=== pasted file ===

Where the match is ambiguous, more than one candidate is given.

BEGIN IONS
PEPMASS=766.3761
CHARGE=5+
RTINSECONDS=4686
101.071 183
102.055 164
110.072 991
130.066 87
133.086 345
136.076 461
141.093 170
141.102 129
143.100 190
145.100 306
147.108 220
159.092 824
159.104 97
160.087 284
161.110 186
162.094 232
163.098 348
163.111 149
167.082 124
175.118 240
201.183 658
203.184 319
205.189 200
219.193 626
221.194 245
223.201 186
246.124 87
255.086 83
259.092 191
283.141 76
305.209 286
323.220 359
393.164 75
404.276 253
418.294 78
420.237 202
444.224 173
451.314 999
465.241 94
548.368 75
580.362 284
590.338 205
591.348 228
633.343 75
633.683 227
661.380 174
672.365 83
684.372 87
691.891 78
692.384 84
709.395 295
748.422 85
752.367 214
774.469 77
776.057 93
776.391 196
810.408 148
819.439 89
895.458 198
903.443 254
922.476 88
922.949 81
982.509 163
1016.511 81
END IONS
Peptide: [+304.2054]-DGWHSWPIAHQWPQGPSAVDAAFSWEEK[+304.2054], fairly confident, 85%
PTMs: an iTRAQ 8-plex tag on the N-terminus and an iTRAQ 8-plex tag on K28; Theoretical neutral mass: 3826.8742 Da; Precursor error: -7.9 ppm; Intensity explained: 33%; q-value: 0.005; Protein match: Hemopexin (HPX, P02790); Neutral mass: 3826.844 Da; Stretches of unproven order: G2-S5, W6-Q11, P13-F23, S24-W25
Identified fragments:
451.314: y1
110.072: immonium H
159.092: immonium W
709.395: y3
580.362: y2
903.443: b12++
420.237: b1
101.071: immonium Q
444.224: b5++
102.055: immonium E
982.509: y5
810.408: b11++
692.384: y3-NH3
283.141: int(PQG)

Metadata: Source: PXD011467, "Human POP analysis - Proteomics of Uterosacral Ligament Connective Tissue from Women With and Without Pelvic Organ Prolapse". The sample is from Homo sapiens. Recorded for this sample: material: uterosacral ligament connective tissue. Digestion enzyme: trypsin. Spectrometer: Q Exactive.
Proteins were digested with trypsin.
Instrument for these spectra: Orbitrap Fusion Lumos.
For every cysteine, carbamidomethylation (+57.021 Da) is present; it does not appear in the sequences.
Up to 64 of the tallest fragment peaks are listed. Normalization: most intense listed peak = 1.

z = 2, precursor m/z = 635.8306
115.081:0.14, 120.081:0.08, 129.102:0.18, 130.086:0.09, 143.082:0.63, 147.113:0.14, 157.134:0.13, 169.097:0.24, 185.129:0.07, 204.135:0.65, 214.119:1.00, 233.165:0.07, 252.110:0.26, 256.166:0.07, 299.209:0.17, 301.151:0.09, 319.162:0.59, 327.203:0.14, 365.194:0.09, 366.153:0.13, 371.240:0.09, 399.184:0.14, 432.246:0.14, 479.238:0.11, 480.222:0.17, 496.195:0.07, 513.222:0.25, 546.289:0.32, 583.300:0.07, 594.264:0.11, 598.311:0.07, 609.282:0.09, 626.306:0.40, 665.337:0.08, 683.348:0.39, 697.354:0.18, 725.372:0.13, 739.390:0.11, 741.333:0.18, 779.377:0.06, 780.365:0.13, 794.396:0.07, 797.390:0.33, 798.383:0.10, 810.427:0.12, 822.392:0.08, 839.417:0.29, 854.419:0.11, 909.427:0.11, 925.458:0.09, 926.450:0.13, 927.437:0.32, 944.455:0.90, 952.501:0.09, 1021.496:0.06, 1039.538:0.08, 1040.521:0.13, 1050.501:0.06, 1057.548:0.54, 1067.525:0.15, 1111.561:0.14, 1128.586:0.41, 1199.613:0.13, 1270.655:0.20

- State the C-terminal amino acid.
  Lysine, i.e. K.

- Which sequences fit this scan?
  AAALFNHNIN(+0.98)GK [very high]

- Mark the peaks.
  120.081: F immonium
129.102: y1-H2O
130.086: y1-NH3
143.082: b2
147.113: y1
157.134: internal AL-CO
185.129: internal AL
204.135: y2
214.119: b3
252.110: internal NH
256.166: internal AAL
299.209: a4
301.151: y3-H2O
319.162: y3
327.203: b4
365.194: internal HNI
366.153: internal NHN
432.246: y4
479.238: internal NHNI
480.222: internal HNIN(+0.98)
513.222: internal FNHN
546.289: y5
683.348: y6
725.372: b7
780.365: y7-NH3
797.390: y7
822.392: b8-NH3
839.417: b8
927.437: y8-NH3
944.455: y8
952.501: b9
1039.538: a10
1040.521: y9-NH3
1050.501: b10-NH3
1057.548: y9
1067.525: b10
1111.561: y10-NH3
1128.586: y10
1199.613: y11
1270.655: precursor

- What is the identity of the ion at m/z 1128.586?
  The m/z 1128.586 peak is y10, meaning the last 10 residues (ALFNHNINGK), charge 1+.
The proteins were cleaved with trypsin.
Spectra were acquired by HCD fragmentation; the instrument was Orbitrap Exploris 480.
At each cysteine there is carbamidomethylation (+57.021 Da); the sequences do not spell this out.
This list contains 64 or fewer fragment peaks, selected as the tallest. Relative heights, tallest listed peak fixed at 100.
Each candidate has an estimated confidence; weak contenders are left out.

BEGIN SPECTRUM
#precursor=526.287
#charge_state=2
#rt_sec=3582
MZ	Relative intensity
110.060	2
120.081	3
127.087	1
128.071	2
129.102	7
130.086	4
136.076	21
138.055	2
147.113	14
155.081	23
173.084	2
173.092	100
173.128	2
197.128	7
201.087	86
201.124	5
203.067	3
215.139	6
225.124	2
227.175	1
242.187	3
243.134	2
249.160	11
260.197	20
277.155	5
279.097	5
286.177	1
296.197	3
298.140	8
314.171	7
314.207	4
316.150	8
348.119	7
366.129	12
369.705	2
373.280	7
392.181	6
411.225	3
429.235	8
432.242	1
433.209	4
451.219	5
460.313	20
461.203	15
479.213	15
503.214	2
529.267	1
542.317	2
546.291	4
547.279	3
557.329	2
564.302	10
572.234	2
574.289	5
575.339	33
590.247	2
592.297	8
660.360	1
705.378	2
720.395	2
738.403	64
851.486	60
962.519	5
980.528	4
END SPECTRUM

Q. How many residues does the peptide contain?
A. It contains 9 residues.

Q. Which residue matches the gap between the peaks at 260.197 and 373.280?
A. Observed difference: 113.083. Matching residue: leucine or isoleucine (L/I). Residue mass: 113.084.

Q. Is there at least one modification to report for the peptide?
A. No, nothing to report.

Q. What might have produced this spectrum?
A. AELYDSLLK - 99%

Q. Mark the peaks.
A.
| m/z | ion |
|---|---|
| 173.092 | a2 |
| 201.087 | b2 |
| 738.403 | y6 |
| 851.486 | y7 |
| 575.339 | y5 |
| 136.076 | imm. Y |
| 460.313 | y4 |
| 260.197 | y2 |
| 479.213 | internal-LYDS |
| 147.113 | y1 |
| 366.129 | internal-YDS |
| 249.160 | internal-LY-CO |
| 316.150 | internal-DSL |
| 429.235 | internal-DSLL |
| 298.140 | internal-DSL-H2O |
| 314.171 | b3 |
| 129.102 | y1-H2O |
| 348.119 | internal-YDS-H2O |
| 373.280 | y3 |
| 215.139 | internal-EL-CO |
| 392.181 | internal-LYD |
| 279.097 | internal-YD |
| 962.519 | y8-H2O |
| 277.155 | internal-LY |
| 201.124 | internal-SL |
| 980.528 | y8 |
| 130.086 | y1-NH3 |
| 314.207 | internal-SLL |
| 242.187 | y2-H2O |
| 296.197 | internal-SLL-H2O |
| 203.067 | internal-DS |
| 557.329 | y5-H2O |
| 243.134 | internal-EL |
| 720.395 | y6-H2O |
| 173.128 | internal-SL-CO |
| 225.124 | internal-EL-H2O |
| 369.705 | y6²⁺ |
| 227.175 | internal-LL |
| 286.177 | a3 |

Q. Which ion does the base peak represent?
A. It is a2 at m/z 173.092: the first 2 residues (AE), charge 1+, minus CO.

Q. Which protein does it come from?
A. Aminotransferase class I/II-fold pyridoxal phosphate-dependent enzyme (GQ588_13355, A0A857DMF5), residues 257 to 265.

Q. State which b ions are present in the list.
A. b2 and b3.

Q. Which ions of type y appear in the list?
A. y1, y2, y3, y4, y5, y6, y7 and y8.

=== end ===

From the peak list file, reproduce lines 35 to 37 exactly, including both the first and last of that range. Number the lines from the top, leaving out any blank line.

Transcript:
283.141 76
305.209 286
323.220 359